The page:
Procrastination – a national malaise 

Published: 11/07/2011 05:00


A customer uses an automated teller machine (ATM) in Ho Chi Minh City.

It can be said without exaggeration that delaying deadlines has become a chronic disease in Vietnam, especially at the administrative level.

Whether it is an important thing like a new regulation or something less so like a new academic program, everything can be put off here.

The practice is so common that most new regulations are not taken seriously by Vietnamese citizens, who are confident that the agencies concerned will delay them for various reasons, justified and otherwise.

The newest example is the State Bank of Vietnam’s delay in asking automated teller machine (ATM) card holders to change their bank identification numbers (BINs) to bring it in line with international practices.

Aimed at making a common payment system for all ATM card issuers, the central bank had launched the regulation three years ago and set June 30 this year as the deadline for compliance.

However, because many card holders have not bothered to change it as asked, the state bank last announced that it would extend the deadline until December 31 next year, as proposed by local banks.

Some people have said it doesn’t matter whether the regulation is delayed for a year or a year-and-a-half, because the only consequence is that the banks would not come up with a common system to make their operations easier. And, the banks have waited for three years already, so another delay should not be a big problem.

Earlier this month, the government postponed by another two years its decision to fine buses and trucks that fail to carry black boxes – devices that record their journey. The original deadline was this July 1.

Although the latest decree still requires buses and trucks that frequently travel more than 500 kilometers to follow the regulation by the set deadline, many transportation companies have breathed a sigh of relief.

They can “legally violate” regulations on licensing transport businesses which stated installing black boxes as one of the requirements until 2013.

And who knows, the government then could delay it for another couple of years. Many regulations in Vietnam have been delayed several times already.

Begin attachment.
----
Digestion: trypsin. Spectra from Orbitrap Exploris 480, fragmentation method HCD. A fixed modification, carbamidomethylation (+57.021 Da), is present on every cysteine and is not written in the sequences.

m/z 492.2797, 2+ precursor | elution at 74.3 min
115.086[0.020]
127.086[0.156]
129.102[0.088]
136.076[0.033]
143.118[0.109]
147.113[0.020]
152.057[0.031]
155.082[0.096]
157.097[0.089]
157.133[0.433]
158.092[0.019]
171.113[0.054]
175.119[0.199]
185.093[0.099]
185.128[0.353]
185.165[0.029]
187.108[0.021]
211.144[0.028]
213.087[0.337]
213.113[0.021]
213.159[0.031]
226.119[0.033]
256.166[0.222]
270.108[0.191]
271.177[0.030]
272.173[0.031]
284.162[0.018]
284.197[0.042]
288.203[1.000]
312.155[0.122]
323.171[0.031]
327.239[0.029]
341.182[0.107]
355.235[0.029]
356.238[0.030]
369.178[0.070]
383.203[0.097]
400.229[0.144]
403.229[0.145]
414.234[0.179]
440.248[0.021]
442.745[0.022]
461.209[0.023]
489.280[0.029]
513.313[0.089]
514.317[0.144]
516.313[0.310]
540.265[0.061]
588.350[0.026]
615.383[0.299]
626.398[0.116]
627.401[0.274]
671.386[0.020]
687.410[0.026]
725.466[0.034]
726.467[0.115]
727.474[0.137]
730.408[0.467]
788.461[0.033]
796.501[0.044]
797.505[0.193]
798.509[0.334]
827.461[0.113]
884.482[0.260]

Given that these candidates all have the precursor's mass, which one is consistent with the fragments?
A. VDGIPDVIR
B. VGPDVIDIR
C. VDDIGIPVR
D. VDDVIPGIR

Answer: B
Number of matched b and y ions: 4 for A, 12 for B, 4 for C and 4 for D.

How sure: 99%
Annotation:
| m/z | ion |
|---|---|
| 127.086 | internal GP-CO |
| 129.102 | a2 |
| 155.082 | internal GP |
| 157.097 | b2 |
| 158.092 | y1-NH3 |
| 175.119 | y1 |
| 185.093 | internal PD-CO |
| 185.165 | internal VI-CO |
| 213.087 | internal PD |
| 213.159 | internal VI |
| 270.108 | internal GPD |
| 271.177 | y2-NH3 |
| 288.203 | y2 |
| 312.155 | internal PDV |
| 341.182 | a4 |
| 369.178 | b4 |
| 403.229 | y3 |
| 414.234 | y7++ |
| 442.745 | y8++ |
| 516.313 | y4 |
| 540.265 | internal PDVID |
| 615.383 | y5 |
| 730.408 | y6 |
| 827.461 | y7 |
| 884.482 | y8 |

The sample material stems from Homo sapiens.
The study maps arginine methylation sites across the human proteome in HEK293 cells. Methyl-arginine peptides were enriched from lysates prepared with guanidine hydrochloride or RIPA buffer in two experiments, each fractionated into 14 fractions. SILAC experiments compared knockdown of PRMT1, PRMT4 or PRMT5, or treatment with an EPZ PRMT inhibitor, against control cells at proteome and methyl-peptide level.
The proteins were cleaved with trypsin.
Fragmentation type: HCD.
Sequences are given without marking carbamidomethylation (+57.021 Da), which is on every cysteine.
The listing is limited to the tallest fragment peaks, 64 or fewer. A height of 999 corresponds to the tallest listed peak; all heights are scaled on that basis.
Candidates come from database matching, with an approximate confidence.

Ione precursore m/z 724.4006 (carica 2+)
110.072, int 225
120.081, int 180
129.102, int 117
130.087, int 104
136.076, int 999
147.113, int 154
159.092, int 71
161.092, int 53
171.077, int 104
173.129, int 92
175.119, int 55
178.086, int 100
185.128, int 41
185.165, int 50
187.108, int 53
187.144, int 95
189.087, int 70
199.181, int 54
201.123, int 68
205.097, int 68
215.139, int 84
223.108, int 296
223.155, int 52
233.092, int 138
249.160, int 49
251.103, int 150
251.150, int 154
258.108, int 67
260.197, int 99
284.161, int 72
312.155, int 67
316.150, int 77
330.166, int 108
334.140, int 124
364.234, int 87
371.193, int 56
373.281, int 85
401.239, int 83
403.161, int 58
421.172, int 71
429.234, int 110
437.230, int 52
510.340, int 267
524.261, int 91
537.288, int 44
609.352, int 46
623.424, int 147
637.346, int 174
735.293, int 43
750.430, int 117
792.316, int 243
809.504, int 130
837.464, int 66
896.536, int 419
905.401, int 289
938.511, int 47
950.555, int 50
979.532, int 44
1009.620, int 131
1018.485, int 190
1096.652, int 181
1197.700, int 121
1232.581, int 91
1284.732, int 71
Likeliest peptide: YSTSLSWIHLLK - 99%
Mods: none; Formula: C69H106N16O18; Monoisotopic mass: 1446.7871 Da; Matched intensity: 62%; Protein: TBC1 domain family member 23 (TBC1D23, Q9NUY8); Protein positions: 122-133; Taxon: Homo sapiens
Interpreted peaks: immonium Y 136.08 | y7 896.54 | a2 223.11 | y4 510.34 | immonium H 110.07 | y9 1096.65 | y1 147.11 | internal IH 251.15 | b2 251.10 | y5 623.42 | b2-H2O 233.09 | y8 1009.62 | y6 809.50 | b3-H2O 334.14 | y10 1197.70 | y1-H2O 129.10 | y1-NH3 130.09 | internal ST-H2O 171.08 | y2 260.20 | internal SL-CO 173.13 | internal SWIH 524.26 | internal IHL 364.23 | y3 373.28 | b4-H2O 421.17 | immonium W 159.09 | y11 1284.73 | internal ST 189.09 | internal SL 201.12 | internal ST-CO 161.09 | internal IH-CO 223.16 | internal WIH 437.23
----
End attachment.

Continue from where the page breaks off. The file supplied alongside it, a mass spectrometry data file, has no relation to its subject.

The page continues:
For example, all container truck drivers currently holding class C, D, and E licenses were to upgrade to FC class by July 1 this year. The regulation was first scheduled to take effect July 1, 2009, but delayed for one year as many drivers hadn’t upgraded their licenses for various reasons like the fear that driving courses would take time off their working schedules.

Then, as the deadline approached last year, both drivers and transport companies kept complaining about the troubles they were facing, because many drivers hadn’t acquired the upgrades yet.

Now yet another deadline is approaching, and it seems that many drivers are waiting for another delay.

Everything is subject to delay in an uncertain world, yes, but a regulation or a policy that has been carefully planned after consulting with several agencies and experts needs to be applied on time.

To postpone it should be a valid last resort, not a way of life. If the latter approach prevails, people will develop the habit of procrastination. Moreover, there is the very real danger that constant delays in applying policies and regulations will result in policy makers and enforcers not taken seriously, and end up looking unprofessional and unreliable.

By Nguyen Hang

Provide by Vietnam Travel

Procrastination – a national malaise  - Business - News |  vietnam travel company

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